Hello Anna Kathryn and friends,
Thanks so much for hosting me on your lovely blog. I'm happy to be here to tell you a little about one of my latest westerns, Dark Night of the Moon.
The novel is the sequel to Holding On To Heaven, another romantic western I wrote several years ago. But DNOTM is not only a western; it's also based on Native American legend and lore and a wolf shifter lurks within the pages.
Here's the blurb for the book:
Creed Gatlin flees to Arizona intent on eradicating the haunting memories of his brother’s wife. Brand Gatlin, presumed dead, resurfaces after a long absence and with his re-emergence, the destinies of those he loves is altered forever.
In a land rife with war and danger, Sage must travel to the village of her husband’s People. There, she is reunited with Crooked Back, the ancient healer. On the long trek back to Full Circle, devious plots are underfoot and peril lurks around every corner for Sage, Lauren and Peter Pa.
Dark Night of the Moon will take you on an unforgettable journey of war, violence, overwhelming grief, and finally, love.
And here's a little information about Wolf shape-shifting and mythology:
Why do you think we're so fascinated by shape shifting -- the ability of man (woman) to turn into animals? I'm really intrigued with wolf-shifters and that's one of the reasons I included Native American mythology about the wolf in Dark Night of the Moon.
The wolf in this story is a gray wolf. I spent considerable time learning about this species and dug out some interesting facts you might enjoy. The gray wolf (Canis lupus) is also known as the Arctic wolf, common wolf, Mexican wolf, Plains wolf, timber wolf, and Tundra wolf. At one time, they were the world's most widely distributed mammal, but they've become extinct now in much of Western Europe, Mexico and the US. Their packs have been reduced by almost one-third over the years because we've been led to believe they prey on livestock and humans. In actuality, it's very rare for humans to be attacked by a wolf.
Native Americans have profound respect for the wolf. To several tribes the wolf was known as a protective spirit or totem. They viewed the wolf as a wise fellow hunter to be respected and admired. Those who could shift into the wolf were known as limmikin (or yenaloosi) in many tribes. The Navajo are best known for their shifter beliefs. They called men who could morph into wolves skinwalkers, or yennadlooshi which means "He goes on all fours."
According to Navajo tradition skinwalkers look physically different from normal people – the main difference is their eyes—large and glowing, even in daylight. It’s believed if someone looks a skinwalker in the eyes, the creature can absorb a person and steal their skin. They could also read minds and lure people from their homes and into the woods by imitating the voices and cries of loved ones.
Examples of the wolf appearing throughout Native American mythology include the following.
* The Eskimos spoke of an old woman, Qisaruatsiaq, who was abandoned and forced to live by herself. Eventually, she turned into a wolf.
* The Sioux called the wolf shunk manitu tanka, meaning animal that looks like a dog but is a powerful spirit.
* Cheyenne medicine men rubbed warrior arrows against wolf fur to bring better luck in hunting.
* The Nootka celebrated spiritual ties to the wolf. When someone died, they thought they could bring a person back to life by wearing wolf clothing.
* The Cherokee would not kill a wolf, believing the dead wolf's siblings would exact revenge. They learned to walk like a wolf to ward off frostbite to their feet.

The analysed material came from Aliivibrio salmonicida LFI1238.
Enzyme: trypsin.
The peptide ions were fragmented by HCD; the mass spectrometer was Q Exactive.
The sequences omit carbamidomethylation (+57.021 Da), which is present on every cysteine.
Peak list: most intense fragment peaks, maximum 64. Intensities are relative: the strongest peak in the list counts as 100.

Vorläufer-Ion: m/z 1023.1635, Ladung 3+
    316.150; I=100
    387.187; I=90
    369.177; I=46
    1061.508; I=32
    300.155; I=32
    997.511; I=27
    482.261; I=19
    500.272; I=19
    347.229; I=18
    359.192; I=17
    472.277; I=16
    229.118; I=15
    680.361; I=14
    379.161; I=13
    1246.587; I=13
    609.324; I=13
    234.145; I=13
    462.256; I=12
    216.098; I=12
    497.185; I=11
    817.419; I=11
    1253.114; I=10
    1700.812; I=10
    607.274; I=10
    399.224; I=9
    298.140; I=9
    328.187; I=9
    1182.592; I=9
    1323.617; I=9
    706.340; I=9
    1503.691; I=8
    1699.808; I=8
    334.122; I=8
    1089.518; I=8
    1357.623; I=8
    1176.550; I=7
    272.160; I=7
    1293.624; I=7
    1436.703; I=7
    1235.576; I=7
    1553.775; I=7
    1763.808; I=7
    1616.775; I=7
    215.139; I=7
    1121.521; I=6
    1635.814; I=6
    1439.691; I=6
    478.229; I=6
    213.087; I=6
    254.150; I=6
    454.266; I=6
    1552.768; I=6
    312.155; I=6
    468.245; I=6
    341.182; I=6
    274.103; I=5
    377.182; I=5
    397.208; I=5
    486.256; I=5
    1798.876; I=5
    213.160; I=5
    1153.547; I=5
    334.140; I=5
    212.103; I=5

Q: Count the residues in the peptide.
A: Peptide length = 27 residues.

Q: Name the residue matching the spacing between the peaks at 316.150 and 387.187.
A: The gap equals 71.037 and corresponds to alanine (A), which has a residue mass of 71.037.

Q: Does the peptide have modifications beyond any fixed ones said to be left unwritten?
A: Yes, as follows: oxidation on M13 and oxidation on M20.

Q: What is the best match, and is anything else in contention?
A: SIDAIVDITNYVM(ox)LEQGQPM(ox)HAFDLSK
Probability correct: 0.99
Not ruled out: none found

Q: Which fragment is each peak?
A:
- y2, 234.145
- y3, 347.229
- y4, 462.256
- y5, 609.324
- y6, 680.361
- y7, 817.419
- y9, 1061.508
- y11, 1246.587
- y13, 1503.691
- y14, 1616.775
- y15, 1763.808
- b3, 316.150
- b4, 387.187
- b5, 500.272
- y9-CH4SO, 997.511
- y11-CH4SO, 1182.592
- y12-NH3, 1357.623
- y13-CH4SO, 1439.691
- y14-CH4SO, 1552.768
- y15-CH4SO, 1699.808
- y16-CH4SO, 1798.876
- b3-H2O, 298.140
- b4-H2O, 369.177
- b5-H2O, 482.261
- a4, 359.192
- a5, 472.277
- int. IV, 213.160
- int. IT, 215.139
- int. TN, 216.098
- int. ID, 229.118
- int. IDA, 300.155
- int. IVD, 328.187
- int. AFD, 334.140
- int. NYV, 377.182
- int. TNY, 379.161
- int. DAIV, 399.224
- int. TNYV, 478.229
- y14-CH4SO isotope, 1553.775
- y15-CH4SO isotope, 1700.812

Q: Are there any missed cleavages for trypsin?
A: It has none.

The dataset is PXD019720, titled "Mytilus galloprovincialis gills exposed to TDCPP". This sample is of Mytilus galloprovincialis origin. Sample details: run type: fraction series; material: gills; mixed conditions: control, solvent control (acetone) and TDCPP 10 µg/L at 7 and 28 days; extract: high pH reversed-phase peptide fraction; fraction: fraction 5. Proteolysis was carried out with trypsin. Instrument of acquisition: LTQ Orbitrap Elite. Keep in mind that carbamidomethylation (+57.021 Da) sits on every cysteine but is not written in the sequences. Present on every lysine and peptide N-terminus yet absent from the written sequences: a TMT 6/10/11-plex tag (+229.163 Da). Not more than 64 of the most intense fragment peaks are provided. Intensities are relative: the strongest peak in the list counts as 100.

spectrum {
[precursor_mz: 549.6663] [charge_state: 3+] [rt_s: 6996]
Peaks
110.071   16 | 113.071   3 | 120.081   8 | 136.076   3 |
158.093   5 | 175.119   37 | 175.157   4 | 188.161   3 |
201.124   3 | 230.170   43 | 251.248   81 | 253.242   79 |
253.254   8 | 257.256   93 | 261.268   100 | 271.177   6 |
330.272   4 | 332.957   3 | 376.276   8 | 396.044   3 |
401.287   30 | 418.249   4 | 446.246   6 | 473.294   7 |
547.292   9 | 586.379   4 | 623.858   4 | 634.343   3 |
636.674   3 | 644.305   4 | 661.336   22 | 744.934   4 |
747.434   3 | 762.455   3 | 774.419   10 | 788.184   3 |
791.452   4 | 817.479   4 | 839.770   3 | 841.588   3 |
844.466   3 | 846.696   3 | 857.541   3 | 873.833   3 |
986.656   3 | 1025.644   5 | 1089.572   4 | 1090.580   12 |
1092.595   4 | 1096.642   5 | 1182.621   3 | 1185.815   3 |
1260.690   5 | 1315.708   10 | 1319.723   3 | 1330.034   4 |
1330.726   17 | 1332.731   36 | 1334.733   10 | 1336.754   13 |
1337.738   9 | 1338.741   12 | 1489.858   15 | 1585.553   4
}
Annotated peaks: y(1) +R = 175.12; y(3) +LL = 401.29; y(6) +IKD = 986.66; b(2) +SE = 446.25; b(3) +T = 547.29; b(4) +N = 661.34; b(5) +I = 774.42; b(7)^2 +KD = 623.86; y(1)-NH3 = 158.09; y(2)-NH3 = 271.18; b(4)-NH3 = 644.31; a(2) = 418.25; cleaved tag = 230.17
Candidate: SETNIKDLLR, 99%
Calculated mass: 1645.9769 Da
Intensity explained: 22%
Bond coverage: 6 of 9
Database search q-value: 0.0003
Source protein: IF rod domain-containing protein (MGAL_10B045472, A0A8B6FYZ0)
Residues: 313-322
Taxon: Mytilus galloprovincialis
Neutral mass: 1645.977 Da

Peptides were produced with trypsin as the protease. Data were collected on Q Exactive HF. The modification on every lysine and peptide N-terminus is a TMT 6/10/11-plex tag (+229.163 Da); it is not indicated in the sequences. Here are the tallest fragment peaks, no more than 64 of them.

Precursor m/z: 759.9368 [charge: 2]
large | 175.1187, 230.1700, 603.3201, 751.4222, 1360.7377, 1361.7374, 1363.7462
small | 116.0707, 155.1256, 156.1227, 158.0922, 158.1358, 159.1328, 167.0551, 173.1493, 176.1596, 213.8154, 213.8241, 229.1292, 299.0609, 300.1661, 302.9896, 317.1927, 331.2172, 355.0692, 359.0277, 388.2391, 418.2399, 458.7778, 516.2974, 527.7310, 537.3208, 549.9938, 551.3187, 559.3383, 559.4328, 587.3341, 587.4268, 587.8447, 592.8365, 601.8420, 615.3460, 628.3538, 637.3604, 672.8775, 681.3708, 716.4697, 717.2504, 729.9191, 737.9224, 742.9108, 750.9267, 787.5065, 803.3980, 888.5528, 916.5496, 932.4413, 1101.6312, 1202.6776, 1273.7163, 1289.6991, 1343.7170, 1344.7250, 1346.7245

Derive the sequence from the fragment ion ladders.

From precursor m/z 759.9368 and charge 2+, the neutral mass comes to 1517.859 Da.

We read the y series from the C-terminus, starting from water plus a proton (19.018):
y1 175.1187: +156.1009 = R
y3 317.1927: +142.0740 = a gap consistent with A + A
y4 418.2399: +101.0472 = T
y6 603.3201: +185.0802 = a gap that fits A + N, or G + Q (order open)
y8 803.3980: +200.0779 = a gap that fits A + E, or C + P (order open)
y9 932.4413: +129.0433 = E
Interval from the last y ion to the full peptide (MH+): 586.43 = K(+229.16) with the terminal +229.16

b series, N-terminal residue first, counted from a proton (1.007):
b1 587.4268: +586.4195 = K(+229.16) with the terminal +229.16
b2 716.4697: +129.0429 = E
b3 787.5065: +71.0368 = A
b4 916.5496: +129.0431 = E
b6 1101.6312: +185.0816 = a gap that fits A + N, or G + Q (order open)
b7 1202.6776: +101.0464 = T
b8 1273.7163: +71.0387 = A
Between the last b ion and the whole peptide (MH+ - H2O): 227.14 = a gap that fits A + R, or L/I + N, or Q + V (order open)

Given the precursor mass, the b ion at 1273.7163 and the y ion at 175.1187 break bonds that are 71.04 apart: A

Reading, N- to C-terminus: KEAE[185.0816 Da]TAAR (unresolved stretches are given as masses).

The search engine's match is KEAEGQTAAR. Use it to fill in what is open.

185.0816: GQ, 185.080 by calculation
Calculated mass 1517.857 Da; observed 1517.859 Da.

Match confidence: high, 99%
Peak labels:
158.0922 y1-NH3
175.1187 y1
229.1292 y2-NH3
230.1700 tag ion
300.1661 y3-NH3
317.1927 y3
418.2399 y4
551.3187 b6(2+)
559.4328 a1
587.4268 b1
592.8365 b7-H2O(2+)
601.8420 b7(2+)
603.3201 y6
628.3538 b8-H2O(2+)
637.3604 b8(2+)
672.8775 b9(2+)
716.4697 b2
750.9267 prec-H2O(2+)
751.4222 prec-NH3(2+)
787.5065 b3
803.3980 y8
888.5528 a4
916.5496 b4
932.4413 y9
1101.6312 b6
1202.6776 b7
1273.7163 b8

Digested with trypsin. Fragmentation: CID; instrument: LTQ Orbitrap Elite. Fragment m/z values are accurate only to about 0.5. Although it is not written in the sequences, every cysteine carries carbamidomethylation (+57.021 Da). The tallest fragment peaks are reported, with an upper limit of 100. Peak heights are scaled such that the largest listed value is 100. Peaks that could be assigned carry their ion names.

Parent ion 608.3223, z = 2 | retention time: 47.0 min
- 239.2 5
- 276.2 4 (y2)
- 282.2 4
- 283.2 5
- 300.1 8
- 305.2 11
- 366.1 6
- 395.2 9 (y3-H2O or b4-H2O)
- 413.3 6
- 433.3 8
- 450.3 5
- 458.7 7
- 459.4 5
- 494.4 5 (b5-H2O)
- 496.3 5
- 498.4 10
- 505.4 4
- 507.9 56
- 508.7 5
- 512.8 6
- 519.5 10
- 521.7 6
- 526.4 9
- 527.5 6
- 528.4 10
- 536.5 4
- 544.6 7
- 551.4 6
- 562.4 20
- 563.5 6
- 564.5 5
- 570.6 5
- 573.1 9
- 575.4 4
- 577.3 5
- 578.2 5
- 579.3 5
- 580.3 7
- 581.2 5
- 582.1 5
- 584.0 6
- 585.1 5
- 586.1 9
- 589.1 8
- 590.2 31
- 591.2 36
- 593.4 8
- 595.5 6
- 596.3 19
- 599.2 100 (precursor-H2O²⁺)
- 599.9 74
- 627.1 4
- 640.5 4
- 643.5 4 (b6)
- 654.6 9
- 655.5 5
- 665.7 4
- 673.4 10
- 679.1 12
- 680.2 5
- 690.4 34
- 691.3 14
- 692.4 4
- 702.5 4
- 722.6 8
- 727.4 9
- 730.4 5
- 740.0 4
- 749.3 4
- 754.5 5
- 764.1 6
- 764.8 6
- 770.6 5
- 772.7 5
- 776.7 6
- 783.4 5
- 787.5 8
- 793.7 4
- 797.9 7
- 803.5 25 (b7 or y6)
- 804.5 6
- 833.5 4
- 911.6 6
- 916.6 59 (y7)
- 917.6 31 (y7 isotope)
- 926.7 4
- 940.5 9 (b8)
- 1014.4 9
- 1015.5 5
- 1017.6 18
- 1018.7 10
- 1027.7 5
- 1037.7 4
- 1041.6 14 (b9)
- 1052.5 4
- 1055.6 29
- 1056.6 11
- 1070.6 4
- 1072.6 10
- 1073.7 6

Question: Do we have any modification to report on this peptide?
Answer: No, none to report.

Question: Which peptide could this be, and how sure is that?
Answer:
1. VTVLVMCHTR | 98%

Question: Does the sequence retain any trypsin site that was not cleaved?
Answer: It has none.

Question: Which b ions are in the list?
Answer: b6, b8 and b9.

* The Crow dressed in wolf skins to hunt.
* The Mandan displayed wolf tails on their moccasins, signs of success in battle.
* Women of the Hidatsa tribe rubbed their bellies with wolf skin to alleviate difficult childbirth.
* The Cree believed divine wolves visited earth when the northern lights shone during winter.
* The Ahtena would prop dead wolves up, sometimes feeding them ceremonial meals.
* Chippewa myths tell of wolves supplying humans with food and hides.
* The Delaware tribe thought a change in weather might be announced through a wolf's howl.
Lakota Woman (Sioux) Myth
A woman was hurt and left behind by her people. She ran out of food and nearly starved, but came upon a wolf den and crawled inside. At first the members of the pack were suspicious and afraid of her, but eventually they grew to like her. When they brought food to their pups they shared it with her.
Eventually she was strong enough to snare rabbits and help with the hunting. She stayed with the pack for many years.
One day the oldest wolf smelled humans coming, and strangely the woman did too. They were her own people and she realized she must return to them.
She reunited herself with the village very slowly and brought with her the skills of the wolf. She knew wolf talk and developed a keen sense of smell, allowing her to predict bad weather far in advance. She could also alert the village when game or other humans came around.
* * *
Hope you’re having a wonderful 2012 so far! If you read Dark Night of the Moon or Holding On To Heaven, please leave a review on Amazon. A few short sentences would be great!
Again, my sincere thanks for hosting me on your blog,
|KETA'S KEEP BLOG|
Keta is a multi-published author of paranormal and historical romance and gay fiction. In 2009, her erotic romance Decadent Deceptions was a finalist in the RWA Molly contest. In 2010, Keta's entry Phoenix Rising finaled in the Scarlet Boa contest and in 2011 Keta's acclaimed paranormal shifter, Where The Rain is Made, was nominated by Authors After Dark for a Bookie Award and by Deep In The Heart of Romance for Best Romance of the Year.
Many of her books, including her gay fiction series CROSSROADS, have won numerous awards: Top Reviewer's Pick, Recommended Read and Best Book of the Month.
If you'd like to know more about Keta and her latest releases, she haunts the Net here: